Following an evocative speech by an officer at Birmingham’s Guild of Students, Hattie Craig, the crowd moved to the back of Senate House and broke through the locked doors in an attempt to occupy the building. Finding a room full of police and security guards, the crowd moved instead to the Rootes Building, where 200 people entered before the University locked the building down.
The Warwick Globalist has obtained exclusive footage of those events.
Figure 7: Photo from the Piazza web-cam recording the crowd as they headed to the Rootes Building.
Walking up the Rootes Building stairs to the upper floor, students felt their collective inhibitions – so carefully cultivated by a culture of subtle control and management – rapidly falling away.
Matthew Chester, a third year biologist who had never been involved in a direct action before, explains how he felt at that moment:
Hundreds stayed for several hours working out a list of demands to present to the University, which included calls for the management and police to apologise, set up an independent investigation into the events, and bring in a security code of conduct. The University was given until Jan. 6, 2015 to respond.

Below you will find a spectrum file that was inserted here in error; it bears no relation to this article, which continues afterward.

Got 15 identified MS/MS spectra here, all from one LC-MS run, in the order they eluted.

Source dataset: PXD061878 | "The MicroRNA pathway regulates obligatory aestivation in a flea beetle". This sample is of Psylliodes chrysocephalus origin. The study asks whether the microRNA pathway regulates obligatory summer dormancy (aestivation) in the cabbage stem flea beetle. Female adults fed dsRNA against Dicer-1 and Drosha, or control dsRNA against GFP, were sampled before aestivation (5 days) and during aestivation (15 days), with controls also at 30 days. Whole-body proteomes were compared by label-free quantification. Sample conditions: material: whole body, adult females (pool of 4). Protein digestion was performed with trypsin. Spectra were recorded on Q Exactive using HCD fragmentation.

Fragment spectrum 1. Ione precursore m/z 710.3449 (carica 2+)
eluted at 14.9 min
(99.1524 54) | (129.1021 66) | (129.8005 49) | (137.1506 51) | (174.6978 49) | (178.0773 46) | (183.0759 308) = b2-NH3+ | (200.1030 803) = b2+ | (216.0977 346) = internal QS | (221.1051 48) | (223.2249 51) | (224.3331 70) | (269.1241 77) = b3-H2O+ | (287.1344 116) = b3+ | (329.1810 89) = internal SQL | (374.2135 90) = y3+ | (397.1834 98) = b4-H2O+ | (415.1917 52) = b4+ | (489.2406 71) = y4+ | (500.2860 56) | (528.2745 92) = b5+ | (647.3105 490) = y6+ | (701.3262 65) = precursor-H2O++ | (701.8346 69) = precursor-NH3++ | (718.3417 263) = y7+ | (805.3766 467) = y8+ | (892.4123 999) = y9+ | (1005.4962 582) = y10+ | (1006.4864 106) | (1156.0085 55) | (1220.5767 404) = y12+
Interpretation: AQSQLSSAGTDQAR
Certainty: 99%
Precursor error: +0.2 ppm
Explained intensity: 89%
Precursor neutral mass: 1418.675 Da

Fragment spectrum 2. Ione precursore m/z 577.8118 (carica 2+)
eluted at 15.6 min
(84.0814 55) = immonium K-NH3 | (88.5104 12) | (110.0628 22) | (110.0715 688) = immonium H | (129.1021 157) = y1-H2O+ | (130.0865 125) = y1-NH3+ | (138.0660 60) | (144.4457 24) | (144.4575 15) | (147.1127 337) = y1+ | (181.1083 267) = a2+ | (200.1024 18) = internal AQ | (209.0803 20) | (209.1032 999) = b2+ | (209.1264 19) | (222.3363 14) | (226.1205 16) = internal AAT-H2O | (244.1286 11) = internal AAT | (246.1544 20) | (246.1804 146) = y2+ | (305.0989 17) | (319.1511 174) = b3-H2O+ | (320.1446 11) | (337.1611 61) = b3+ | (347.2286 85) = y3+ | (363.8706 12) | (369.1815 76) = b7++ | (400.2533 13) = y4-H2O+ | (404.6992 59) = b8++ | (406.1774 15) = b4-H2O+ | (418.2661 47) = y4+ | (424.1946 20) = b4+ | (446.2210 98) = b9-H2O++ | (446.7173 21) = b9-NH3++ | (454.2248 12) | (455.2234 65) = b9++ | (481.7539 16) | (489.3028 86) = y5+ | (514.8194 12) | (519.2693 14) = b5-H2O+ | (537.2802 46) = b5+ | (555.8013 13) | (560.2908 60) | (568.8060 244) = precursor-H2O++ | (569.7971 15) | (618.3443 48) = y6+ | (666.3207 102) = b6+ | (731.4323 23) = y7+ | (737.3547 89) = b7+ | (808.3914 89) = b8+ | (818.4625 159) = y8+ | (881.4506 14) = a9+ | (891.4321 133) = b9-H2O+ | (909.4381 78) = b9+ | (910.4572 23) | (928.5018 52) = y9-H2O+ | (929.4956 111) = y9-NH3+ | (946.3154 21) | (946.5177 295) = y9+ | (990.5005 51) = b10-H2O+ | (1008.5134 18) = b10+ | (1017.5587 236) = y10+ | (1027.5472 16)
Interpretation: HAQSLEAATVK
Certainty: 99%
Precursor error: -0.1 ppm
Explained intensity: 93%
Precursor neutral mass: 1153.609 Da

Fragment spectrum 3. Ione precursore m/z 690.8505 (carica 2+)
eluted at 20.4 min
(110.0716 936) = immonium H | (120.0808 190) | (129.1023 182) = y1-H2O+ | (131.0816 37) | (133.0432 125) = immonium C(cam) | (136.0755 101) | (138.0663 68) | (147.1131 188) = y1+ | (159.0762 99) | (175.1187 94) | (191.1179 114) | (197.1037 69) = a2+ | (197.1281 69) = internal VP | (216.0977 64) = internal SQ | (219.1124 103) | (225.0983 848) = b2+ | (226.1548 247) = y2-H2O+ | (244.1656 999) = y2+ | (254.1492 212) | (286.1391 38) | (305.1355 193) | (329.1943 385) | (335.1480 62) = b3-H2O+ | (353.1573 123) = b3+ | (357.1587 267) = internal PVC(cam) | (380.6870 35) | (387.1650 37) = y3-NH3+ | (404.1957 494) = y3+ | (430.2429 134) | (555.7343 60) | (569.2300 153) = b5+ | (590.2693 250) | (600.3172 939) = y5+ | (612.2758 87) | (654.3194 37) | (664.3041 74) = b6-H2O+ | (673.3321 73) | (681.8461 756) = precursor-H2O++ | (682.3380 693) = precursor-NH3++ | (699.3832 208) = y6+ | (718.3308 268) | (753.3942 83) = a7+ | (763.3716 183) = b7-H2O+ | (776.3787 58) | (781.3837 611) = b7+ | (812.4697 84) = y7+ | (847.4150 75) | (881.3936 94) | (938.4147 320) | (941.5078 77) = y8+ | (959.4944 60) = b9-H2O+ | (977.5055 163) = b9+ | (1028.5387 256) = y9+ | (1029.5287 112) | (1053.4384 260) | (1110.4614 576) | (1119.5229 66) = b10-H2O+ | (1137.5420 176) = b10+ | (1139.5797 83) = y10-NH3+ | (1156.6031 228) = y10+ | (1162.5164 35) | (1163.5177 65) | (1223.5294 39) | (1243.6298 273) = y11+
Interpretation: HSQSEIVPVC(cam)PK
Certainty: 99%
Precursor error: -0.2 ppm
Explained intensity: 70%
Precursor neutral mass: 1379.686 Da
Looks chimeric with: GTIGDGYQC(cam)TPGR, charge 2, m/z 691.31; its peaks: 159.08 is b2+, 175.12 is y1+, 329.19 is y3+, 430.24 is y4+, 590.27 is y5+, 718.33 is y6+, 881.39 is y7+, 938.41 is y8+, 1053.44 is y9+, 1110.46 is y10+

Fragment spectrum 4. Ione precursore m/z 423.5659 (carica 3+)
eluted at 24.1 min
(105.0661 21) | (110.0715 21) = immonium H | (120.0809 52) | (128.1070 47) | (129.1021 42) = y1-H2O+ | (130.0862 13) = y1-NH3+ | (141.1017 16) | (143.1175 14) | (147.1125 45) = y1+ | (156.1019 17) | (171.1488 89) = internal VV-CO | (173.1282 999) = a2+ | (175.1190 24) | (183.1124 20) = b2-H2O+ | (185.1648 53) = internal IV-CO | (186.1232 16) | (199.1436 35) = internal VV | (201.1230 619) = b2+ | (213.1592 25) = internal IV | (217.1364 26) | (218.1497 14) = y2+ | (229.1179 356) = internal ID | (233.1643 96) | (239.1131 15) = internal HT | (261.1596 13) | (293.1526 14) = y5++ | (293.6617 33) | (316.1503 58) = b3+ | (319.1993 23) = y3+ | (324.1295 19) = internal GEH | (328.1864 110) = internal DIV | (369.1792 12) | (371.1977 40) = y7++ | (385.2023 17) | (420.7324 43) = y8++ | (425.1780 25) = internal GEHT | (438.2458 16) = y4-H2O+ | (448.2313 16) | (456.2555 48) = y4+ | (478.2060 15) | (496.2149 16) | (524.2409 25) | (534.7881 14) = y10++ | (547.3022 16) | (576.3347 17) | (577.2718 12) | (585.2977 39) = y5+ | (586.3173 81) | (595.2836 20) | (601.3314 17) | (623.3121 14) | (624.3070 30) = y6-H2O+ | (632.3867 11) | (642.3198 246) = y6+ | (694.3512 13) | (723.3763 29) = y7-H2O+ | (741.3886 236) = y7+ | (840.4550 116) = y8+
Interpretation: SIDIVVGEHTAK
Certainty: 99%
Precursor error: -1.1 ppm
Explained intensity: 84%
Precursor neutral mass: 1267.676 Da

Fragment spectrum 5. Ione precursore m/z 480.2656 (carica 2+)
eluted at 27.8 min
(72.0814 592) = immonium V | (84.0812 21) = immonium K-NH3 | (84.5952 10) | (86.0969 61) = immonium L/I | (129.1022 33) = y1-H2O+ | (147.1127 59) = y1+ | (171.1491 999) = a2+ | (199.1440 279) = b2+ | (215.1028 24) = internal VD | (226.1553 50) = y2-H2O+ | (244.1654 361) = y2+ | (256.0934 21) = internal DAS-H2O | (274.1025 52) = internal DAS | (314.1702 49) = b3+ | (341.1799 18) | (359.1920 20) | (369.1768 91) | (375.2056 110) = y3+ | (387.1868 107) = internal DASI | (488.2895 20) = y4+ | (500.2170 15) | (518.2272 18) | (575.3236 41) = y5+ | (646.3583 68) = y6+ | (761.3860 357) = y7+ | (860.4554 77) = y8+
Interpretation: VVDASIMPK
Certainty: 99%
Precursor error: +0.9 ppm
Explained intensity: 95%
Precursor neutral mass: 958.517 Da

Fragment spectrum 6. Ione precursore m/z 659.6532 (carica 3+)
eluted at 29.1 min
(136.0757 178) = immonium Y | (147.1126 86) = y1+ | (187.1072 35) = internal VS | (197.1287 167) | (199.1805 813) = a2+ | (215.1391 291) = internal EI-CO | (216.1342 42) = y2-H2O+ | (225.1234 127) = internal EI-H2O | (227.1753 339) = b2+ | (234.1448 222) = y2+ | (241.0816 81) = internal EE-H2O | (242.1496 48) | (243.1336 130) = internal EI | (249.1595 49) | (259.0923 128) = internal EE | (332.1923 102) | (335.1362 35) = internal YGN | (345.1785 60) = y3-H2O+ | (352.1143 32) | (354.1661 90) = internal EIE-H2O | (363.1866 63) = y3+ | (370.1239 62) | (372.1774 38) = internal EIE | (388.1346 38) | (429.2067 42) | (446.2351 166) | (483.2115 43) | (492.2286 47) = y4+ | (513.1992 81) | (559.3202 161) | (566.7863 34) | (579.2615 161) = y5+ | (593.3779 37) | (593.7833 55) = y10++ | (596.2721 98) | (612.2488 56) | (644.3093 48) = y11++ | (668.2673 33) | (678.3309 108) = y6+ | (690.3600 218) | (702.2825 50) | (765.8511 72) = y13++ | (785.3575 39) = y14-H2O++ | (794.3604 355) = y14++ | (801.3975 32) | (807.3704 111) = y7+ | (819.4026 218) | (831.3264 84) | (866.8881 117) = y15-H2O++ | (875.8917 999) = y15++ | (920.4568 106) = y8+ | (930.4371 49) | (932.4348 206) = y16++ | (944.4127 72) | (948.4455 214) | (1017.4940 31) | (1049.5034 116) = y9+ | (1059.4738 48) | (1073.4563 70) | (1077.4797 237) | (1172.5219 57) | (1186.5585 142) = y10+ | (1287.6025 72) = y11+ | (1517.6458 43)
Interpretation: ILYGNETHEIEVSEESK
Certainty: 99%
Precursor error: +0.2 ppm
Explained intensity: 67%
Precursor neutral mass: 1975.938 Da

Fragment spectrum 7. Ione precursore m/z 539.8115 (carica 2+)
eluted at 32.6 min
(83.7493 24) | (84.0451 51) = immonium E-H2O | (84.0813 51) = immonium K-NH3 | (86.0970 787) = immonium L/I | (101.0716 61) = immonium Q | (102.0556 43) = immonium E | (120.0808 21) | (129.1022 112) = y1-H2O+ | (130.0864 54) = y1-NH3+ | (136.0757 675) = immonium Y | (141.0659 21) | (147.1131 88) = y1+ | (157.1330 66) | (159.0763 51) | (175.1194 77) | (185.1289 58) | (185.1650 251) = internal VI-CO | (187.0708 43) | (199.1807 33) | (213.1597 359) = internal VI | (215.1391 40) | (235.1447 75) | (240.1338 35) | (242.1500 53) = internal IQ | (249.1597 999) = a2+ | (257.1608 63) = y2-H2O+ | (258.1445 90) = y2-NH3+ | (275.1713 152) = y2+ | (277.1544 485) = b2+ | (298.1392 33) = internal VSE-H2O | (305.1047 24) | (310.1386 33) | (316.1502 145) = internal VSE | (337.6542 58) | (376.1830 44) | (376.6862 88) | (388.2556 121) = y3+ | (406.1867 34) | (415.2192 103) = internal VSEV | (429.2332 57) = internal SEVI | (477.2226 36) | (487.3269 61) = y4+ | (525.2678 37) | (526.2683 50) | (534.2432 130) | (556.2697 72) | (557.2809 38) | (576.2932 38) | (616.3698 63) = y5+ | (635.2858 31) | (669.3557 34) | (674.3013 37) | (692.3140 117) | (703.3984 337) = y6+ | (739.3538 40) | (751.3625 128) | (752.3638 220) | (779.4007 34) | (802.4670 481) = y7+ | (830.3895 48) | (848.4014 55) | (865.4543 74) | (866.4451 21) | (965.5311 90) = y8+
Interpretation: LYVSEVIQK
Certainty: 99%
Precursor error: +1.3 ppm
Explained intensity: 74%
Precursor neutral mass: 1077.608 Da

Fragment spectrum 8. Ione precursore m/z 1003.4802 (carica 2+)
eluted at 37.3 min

Ten months later, none of the demands have been met. In response to questions, the University press team told the Warwick Globalist that a wider consultation into the security code of conduct was still ongoing.
The occupation of the Rootes conference space would last for eight days, and inspire a wave of solidarity messages, protests and sit-ins. Statements of support flooded in from Manchester, Leeds and Durham. Activists from Defend Education Birmingham were present to assist WFFE from the first moment: arrestee support on Dec. 3, organisational assistance for the Dec. 4 rally, and attendance at the occupation.
Defend the Right to Protest condemned the “extraordinary level of police brutality and violence”. Students at SOAS, University of London, even occupied a local police station for an hour. Over 100 academics and researchers signed a letter protesting “in the strongest terms” the police actions, and calling on the University to “publically affirm its commitment to democratic values”. 3,000 Warwick alumni demanded the University issue an apology to those affected.
The largest human rights organisation in the world, Amnesty International, raised “serious concerns about whether the police acted heavy-handedly and seriously endangered people at the scene”.
Oliver Sprague, Amnesty’s UK Arms Control Director, explained to the Warwick Globalist how, “It is a known risk that [a] Taser in conjunction with CS can provide a risk of fire … There is at least one case here in the UK where it's ignited.”